Quebec City’s 401st birthday may not be quite as sweet as last year’s 400th but, added to Quebec’s usual summertime charms, a number of the events that made the big anniversary so special are back. The Image Mill (Le Moulin à Images, en français) is the biggest—in every sense of the word. Broadcast onto a series of waterfront grain silos, 600 metres wide and 30 metres high (or the size of 25 IMAX screens), the show, created by internationally acclaimed playwright, director and producer Robert Lepage, retraces four centuries of Quebec history. Avant garde yet accessible, the show relies on a constantly changing panoply of images and evocative music to tell the story—the silos serve as piano keys, cigarettes and candles, smoke pours forth from a steam engine and a major fire, the music shifts with the mood—from serious to swingin’ to playful to heavy and ominous. I was expecting something akin to a Quebec version of those patriotic films that often accompany the national anthem when television stations sign off for the night (Behold the multicultural mosaic that is Canada!), but the Image Mill isn’t like that at all—it’s beautiful and interesting and even moving. And it is actually better than last year—a good amount of the music and visual content is either new or improved. While younger kids won’t understand what’s going on, it can serve as a great entry point for a good discussion on Quebec history and culture with your tweens and teens. The Image Mill will run, free of charge, five nights a week until September 13.
International entertainment juggernaut Cirque du Soleil is also returning this year, presenting a series of street performances known collectively as Les Chemins Invisibles (en anglais, The invisible Paths). Beginning at sunset, dozens of artists transform the urban streets of downtown Quebec into a place of whimsy and wonder—five nights a week until September 6. And back by popular demand (more than 300,000 went through last year), visitors are again invited by Parks Canada to explore under the famous Dufferin Terrace (the wooden boardwalk overlooking the St. Lawrence, next to the Chateau Frontenac). Painstakingly excavated over the course of three summers, you can walk among the ruins of the forts and chateaux that occupied the site from 1620 to 1834.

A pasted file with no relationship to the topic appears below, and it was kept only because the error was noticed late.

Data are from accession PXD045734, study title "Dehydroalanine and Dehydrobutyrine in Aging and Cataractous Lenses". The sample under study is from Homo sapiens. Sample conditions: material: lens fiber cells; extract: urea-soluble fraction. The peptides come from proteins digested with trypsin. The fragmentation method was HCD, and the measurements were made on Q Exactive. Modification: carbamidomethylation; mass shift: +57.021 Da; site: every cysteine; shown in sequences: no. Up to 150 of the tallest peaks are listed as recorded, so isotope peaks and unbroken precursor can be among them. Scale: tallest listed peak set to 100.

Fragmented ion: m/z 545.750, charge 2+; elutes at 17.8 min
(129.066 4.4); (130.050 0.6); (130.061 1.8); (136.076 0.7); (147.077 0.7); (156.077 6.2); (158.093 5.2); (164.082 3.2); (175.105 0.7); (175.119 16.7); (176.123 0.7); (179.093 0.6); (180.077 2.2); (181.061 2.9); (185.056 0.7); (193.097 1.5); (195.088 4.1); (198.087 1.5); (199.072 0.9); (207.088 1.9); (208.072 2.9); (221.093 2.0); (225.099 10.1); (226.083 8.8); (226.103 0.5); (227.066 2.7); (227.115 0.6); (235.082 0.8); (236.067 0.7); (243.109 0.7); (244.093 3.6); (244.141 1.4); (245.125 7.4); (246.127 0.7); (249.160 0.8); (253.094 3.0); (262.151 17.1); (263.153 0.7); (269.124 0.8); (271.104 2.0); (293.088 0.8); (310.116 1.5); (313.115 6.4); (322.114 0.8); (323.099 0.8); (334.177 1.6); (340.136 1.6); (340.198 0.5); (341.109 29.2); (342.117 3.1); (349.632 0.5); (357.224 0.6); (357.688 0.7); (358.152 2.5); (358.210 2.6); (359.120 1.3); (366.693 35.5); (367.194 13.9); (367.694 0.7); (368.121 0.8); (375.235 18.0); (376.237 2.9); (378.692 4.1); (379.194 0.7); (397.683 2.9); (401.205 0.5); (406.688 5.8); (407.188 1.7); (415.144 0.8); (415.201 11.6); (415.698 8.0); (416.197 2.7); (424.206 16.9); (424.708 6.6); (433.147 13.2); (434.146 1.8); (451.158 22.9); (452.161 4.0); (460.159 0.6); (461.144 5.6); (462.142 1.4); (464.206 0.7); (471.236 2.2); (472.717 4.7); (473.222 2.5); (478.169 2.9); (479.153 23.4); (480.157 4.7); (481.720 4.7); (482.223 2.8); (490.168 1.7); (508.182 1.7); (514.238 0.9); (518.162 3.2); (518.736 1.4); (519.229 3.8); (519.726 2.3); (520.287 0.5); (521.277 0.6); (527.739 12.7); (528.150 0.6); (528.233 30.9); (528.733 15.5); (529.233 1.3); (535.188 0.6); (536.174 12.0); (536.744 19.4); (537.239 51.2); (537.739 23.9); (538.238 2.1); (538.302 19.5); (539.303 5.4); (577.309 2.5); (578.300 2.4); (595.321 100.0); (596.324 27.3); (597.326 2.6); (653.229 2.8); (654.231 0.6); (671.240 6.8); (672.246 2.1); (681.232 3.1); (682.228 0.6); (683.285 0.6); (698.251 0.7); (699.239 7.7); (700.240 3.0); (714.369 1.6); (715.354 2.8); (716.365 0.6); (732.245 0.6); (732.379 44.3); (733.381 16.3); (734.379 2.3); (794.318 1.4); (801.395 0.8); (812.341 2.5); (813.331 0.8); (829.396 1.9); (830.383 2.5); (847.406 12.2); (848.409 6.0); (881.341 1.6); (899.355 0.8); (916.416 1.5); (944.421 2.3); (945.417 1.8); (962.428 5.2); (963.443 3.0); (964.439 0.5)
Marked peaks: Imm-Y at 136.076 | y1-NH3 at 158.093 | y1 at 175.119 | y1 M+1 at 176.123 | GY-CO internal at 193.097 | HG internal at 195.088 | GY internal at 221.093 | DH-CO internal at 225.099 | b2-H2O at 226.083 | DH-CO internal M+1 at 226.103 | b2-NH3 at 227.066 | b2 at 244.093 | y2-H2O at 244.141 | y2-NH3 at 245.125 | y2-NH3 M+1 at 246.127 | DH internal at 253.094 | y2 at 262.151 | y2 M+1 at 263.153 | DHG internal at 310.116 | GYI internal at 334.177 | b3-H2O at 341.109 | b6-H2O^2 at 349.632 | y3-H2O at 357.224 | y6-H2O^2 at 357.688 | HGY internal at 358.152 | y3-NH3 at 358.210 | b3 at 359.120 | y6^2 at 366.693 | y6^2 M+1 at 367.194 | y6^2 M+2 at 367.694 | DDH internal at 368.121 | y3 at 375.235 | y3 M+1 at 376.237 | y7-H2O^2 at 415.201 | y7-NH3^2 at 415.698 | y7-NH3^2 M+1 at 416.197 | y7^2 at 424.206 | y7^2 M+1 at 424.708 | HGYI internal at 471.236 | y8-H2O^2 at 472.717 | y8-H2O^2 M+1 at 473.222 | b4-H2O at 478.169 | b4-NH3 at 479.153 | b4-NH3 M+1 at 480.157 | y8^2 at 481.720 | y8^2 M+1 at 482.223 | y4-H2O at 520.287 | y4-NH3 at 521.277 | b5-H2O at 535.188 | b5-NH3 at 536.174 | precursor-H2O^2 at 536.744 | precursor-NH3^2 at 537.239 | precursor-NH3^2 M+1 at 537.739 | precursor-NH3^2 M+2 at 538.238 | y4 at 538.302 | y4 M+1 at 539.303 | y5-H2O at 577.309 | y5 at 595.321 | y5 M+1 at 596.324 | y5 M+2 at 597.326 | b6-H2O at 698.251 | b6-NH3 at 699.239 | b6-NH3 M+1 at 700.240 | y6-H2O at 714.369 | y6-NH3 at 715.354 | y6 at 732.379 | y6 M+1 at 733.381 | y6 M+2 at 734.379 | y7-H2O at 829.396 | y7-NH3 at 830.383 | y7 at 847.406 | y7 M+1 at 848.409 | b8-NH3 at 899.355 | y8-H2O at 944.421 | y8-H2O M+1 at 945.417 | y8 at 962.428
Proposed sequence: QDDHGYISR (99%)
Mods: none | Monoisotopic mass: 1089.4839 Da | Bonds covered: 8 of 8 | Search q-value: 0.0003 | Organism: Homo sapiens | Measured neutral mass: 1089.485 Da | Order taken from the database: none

Quebec’s annual Summer Festival, bolstered by the 400th celebrations, entertained more than 1.7 million concertgoers last year. The 2009 edition will feature 300 shows (including rock, pop, jazz, folk, funk, hip-hop and reggae) over 11 days. A mere $45 gets you into all the performances, which this year run the gamut from Sting to Plácido Domingo to KISS (with dozens of smaller acts in between). While there aren’t many performances targeted directly at kids, there are plenty of fun, open air, daytime concerts, and parents routinely take their little ones along, pushing strollers from show to show.
So if you missed the big event last year, don’t fret—Quebec City has plenty to offer for their 401st, too.
— Tim, CF‘s contributing editor